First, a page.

locations throughout your building. Staff should
    be familiar with the location and basic
    operations. More detailed training in their use
    should be provided to those who have been given a
    more active role in fire fighting.
  • NB - The main priority must always be to evacuate
    the building and not to fight fires.

Using the correct extinguisher
  • NB newly fitted extinguishers are now mostly
    red in colour with only a different coloured band
    around its neck indicating its contents. Above
    each extinguisher there should be a sign that
    indicates what each fire extinguisher contains
    and what it can be used on (see photograph

Maintaining fire equipment
  • Each fire extinguisher, fire hose reel and fire
    blanket, should have a service record label
    attached to it showing its maintenance record
    (see photograph opposite). No fire fighting
    equipment should be used if this is not up to

Fire escape
  • What to do if the
  • alarm sounds

Fire action notices
  • Fire action notices in your building detail what
    needs to be done if the alarm sounds, i.e.
  • Evacuate the building by the quickest route
  • Do not attempt to collect personal belongings
  • If possible close windows and doors on the way
  • Go straight to the assembly point and, if
    required, report any fire issues to the fire
    officer (they will be wearing a fluorescent

Recognising the alarm
  • In most areas, once the detection system is
    activated a distinctive and continuous bell or
    sounder will operate. Use the weekly test to
    ensure that you can hear the bell from your
    working area.
  • NB in some areas where it is difficult to hear
    the bell (or where the hard or hearing may work),
    flashing lights may also have been added. Ensure
    that these are visible from the working position
    and that they are kept clear of obstructions.

Fire alarm tests
  • The fire alarm system is checked weekly. Make
    sure staff are aware of the date and time of the
    test so that they do not confuse this test with a
    real situation. Ask staff to report to you any
    alarm bell that does not sound or any areas where
    the bell cannot be heard.

Emergency lighting
  • Where applicable, certain areas will be fitted
    with emergency lighting. If the main power fails
    and the main lights are affected, then the
    emergency lights will switch on.
  • Emergency lights should be checked regularly (as
    part of weekly cycle of tests) if the area had
    been fitted with test switches.
  • Ask staff to be aware of and report any areas
    they feel do not have enough lighting for escape

Familiarise yourself with the escape routes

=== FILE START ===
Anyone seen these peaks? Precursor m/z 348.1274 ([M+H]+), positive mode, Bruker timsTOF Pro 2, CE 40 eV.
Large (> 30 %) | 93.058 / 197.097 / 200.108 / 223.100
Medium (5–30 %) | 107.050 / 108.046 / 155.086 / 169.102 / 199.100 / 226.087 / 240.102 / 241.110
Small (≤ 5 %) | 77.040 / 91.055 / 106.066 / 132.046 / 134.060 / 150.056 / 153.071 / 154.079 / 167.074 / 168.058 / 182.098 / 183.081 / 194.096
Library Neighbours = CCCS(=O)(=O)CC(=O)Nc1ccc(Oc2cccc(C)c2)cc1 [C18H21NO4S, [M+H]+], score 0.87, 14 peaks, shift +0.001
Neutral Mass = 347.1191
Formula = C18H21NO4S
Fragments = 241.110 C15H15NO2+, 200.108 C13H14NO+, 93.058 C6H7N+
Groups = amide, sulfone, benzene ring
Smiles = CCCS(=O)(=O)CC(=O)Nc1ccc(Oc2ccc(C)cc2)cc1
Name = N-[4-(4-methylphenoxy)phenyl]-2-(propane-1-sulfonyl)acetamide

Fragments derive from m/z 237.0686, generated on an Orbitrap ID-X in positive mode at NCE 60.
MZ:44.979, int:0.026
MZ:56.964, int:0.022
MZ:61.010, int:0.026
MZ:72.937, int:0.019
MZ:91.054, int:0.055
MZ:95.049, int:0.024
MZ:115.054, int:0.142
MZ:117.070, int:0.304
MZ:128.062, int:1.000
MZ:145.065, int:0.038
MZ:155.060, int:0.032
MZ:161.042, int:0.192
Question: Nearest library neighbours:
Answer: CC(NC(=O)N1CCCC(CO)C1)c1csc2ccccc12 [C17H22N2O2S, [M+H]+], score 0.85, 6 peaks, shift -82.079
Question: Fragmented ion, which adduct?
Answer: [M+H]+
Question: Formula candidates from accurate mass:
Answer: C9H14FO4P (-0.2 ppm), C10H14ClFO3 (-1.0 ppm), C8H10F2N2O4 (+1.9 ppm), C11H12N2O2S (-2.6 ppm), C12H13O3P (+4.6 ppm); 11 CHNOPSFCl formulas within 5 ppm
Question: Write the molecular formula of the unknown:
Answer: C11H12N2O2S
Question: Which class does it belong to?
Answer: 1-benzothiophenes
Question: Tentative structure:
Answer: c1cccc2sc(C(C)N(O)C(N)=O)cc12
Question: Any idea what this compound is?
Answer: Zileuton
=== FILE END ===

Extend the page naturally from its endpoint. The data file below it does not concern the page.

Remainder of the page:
• Make sure staff know the alternative routes from
    your building they should not assume that the
    route they normally use to go in and out of the
    building will be available.
  • Staff should be encouraged to report to you any
    obstructions on the escape routes.

Not acceptable!
Familiarise yourself with the escape routes
  • Final exit doors can come in a variety of types.
    Staff should be familiar with the door types in
    their building. Examples of what you might find
    on final door exits are shown on the following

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Familiarise yourself with the escape routes
  • Some final exit doors may have push button
    systems to open the door. These should
    automatically release if the alarm is sounded. If
    the door does not release, use the emergency
    break glass release to open the door and report
    the fault to the fire officer at the assembly
  • The emergency release mechanism should be tested
    as part of the weekly rota of testing.

Escape from buildings
  • Staff should never use a lift to evacuate a
    building. This is because
  • they may fail
  • they may take you to the fire
  • NB some buildings have been fitted with
    specially designed lifts for disabled persons.
    Staff should only use these lifts if they are
    disabled or are assisting a disabled person out
    of the building

Assembly points
  • Staff should know the assembly points for your
    building. If in doubt, it will be written on the
    fire action notices in your building.
  • If the alarm sounds and staff have to evacuate,
    they should go directly to the assembly point.
    They should not just congregate outside of the
    building as this may hamper any emergency
    services that have to enter the building.

What if someone is in.?
  • A CL3 laboratory
  • An operating theatre
  • A confined space
  • The middle of a delicate procedure
  • REMEMBER Staff are expected to get out within
    2.5 minutes. They should be able to stop what you
    are doing, make it safe and then leave within
    this time

Evacuation drills
  • Evacuation drills should be carried out at least
    once a year in every building. Staff should not
    be told when this will happen. They should treat
    any extended sounding of the alarm as a real fire
    and evacuate accordingly.